Emerging countries and the luxury sector.
The wealth effect is one of the causes of the recent impact that countries like China are having on the traditional luxury industry.
When reading news regarding the luxury sector, there is a certain genuine excitement felt towards emerging countries, i.e. countries that were once called “developing” and whose economic level is situated between our “first world” and poor countries.
Certainly, one reason is that we are in a crisis, consumption has been restricted and, despite the “Veblen effect”, large companies in the luxury sector suffer one way or another. Thus, the emergence of new markets is always welcome and refreshing.
But there is an added reason, which is always explained in all the Economics faculties: the wealth effect. According to this phenomenon, a greater perception of wealth leads to greater consumer spending. That is, if consumers perceive (subjectively) that things are going better, income has increased, their country of residence is steadily getting richer or has ceased to be impoverished, they will be willing to spend more, even if it is a misperception.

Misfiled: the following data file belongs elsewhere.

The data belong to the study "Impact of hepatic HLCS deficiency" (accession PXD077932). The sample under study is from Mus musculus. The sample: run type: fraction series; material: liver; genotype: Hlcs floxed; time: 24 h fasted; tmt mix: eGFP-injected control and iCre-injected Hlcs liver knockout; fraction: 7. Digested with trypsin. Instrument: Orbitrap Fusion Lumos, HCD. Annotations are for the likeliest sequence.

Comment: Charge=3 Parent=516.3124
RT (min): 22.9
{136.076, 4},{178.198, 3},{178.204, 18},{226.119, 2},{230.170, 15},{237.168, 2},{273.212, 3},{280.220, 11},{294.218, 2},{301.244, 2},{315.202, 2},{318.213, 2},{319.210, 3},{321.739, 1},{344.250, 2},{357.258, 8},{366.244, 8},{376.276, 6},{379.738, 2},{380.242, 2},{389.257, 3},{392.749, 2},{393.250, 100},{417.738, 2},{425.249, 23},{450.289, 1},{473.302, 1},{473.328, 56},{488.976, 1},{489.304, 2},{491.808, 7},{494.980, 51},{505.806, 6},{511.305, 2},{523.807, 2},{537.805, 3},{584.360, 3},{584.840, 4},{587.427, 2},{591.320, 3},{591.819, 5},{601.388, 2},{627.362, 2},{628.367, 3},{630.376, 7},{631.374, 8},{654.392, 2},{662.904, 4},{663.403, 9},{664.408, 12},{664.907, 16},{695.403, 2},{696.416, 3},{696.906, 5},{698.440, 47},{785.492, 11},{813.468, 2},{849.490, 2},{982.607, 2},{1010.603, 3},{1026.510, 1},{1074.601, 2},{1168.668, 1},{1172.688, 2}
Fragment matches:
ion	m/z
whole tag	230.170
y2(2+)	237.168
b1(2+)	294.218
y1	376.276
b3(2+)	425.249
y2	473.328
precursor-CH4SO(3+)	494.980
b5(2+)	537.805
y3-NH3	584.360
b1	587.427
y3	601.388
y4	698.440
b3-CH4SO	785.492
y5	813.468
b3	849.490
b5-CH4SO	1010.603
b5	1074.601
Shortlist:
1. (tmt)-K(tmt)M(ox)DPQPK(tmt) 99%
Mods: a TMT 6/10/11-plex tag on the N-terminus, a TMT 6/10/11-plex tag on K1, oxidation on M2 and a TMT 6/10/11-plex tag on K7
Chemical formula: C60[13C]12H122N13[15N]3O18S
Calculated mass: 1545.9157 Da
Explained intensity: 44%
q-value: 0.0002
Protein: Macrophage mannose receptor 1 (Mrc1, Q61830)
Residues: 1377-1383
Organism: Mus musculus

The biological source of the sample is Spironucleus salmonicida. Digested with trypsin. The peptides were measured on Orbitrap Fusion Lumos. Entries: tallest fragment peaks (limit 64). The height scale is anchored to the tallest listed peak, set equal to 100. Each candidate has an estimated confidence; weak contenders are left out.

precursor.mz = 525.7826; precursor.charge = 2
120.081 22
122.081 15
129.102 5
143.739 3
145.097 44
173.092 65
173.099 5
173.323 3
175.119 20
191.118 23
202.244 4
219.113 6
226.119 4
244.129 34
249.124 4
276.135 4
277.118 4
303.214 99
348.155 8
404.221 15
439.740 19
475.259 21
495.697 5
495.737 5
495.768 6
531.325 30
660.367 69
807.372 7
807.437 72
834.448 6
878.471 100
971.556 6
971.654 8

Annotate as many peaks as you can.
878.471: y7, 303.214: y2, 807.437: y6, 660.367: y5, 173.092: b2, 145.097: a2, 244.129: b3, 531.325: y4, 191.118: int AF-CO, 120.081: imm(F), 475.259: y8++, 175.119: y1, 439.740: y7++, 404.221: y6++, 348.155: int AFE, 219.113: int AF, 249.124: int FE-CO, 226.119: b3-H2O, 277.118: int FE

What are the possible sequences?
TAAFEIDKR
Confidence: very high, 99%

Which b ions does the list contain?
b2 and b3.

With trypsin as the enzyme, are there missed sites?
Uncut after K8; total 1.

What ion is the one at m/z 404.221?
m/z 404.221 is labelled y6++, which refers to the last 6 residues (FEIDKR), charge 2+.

Therefore, the relative economic improvement in countries striving to achieve the levels of more developed countries encourages a feeling of wealth among the population, and thus national spending increases significantly. In areas with a wealthier population, the incentive to strive mixes in with the inspirational desire for luxury.
The perfect example is China. Their economic results are much better than in Europe, which is why consumers in the Far East have become the target of so many marketing strategies launched by companies in the luxury sector. On top of this, they’re large and ever-increasing population intensifies the commitment from traditional European companies in the industry to deliver an effective marketing or advertising campaign in these emerging countries.